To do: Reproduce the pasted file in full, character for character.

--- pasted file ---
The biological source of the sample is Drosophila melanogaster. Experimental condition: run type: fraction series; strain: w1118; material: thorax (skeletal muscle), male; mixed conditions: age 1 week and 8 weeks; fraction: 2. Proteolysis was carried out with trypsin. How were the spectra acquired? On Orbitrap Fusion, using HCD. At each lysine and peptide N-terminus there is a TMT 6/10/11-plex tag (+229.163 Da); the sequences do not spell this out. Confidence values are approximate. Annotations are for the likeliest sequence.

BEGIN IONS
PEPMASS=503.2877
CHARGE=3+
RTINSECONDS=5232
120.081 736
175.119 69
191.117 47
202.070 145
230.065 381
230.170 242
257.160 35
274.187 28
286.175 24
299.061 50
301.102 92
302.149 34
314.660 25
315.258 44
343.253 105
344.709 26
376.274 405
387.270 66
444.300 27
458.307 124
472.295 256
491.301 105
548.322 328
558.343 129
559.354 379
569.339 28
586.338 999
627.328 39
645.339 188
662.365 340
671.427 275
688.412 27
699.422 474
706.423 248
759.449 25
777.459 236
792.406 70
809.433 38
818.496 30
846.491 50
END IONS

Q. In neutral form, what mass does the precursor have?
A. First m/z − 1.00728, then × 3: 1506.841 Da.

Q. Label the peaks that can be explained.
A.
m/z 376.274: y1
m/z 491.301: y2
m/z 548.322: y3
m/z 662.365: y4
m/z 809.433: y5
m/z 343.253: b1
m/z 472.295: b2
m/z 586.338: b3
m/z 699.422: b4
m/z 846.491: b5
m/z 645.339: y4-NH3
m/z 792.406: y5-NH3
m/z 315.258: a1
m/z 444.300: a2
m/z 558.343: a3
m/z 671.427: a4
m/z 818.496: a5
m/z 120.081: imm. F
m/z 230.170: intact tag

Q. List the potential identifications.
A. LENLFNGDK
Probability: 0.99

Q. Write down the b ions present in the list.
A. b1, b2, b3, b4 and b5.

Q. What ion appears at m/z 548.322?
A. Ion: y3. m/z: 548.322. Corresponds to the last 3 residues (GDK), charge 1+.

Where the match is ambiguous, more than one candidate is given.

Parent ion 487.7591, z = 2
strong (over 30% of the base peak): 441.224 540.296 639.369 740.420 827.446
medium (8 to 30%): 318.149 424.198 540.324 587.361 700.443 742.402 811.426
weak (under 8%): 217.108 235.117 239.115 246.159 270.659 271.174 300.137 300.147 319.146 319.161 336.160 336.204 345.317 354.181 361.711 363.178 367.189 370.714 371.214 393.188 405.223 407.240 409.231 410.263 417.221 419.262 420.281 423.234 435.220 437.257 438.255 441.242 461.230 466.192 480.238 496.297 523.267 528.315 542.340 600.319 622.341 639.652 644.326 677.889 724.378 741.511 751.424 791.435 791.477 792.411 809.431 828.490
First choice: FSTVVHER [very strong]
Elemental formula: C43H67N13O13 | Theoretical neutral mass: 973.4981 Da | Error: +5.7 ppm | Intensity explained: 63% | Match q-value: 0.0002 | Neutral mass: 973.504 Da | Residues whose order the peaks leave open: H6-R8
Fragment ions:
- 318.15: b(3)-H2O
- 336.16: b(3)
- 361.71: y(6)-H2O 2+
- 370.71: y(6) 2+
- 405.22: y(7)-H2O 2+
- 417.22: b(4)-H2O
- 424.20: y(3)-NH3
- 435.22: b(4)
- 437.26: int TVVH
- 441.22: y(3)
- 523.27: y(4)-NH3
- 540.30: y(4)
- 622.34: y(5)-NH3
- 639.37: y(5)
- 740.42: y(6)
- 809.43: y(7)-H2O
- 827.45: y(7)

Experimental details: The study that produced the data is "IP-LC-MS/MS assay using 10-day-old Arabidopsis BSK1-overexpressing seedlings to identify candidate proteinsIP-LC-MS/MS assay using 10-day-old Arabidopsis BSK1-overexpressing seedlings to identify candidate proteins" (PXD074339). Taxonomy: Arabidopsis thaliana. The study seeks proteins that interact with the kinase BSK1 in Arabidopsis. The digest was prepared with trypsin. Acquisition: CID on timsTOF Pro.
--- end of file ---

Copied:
The biological source of the sample is Drosophila melanogaster. Experimental condition: run type: fraction series; strain: w1118; material: thorax (skeletal muscle), male; mixed conditions: age 1 week and 8 weeks; fraction: 2. Proteolysis was carried out with trypsin. How were the spectra acquired? On Orbitrap Fusion, using HCD. At each lysine and peptide N-terminus there is a TMT 6/10/11-plex tag (+229.163 Da); the sequences do not spell this out. Confidence values are approximate. Annotations are for the likeliest sequence.

BEGIN IONS
PEPMASS=503.2877
CHARGE=3+
RTINSECONDS=5232
120.081 736
175.119 69
191.117 47
202.070 145
230.065 381
230.170 242
257.160 35
274.187 28
286.175 24
299.061 50
301.102 92
302.149 34
314.660 25
315.258 44
343.253 105
344.709 26
376.274 405
387.270 66
444.300 27
458.307 124
472.295 256
491.301 105
548.322 328
558.343 129
559.354 379
569.339 28
586.338 999
627.328 39
645.339 188
662.365 340
671.427 275
688.412 27
699.422 474
706.423 248
759.449 25
777.459 236
792.406 70
809.433 38
818.496 30
846.491 50
END IONS

Q. In neutral form, what mass does the precursor have?
A. First m/z − 1.00728, then × 3: 1506.841 Da.

Q. Label the peaks that can be explained.
A.
m/z 376.274: y1
m/z 491.301: y2
m/z 548.322: y3
m/z 662.365: y4
m/z 809.433: y5
m/z 343.253: b1
m/z 472.295: b2
m/z 586.338: b3
m/z 699.422: b4
m/z 846.491: b5
m/z 645.339: y4-NH3
m/z 792.406: y5-NH3
m/z 315.258: a1
m/z 444.300: a2
m/z 558.343: a3
m/z 671.427: a4
m/z 818.496: a5
m/z 120.081: imm. F
m/z 230.170: intact tag

Q. List the potential identifications.
A. LENLFNGDK
Probability: 0.99

Q. Write down the b ions present in the list.
A. b1, b2, b3, b4 and b5.

Q. What ion appears at m/z 548.322?
A. Ion: y3. m/z: 548.322. Corresponds to the last 3 residues (GDK), charge 1+.

Where the match is ambiguous, more than one candidate is given.

Parent ion 487.7591, z = 2
strong (over 30% of the base peak): 441.224 540.296 639.369 740.420 827.446
medium (8 to 30%): 318.149 424.198 540.324 587.361 700.443 742.402 811.426
weak (under 8%): 217.108 235.117 239.115 246.159 270.659 271.174 300.137 300.147 319.146 319.161 336.160 336.204 345.317 354.181 361.711 363.178 367.189 370.714 371.214 393.188 405.223 407.240 409.231 410.263 417.221 419.262 420.281 423.234 435.220 437.257 438.255 441.242 461.230 466.192 480.238 496.297 523.267 528.315 542.340 600.319 622.341 639.652 644.326 677.889 724.378 741.511 751.424 791.435 791.477 792.411 809.431 828.490
First choice: FSTVVHER [very strong]
Elemental formula: C43H67N13O13 | Theoretical neutral mass: 973.4981 Da | Error: +5.7 ppm | Intensity explained: 63% | Match q-value: 0.0002 | Neutral mass: 973.504 Da | Residues whose order the peaks leave open: H6-R8
Fragment ions:
- 318.15: b(3)-H2O
- 336.16: b(3)
- 361.71: y(6)-H2O 2+
- 370.71: y(6) 2+
- 405.22: y(7)-H2O 2+
- 417.22: b(4)-H2O
- 424.20: y(3)-NH3
- 435.22: b(4)
- 437.26: int TVVH
- 441.22: y(3)
- 523.27: y(4)-NH3
- 540.30: y(4)
- 622.34: y(5)-NH3
- 639.37: y(5)
- 740.42: y(6)
- 809.43: y(7)-H2O
- 827.45: y(7)

Experimental details: The study that produced the data is "IP-LC-MS/MS assay using 10-day-old Arabidopsis BSK1-overexpressing seedlings to identify candidate proteinsIP-LC-MS/MS assay using 10-day-old Arabidopsis BSK1-overexpressing seedlings to identify candidate proteins" (PXD074339). Taxonomy: Arabidopsis thaliana. The study seeks proteins that interact with the kinase BSK1 in Arabidopsis. The digest was prepared with trypsin. Acquisition: CID on timsTOF Pro.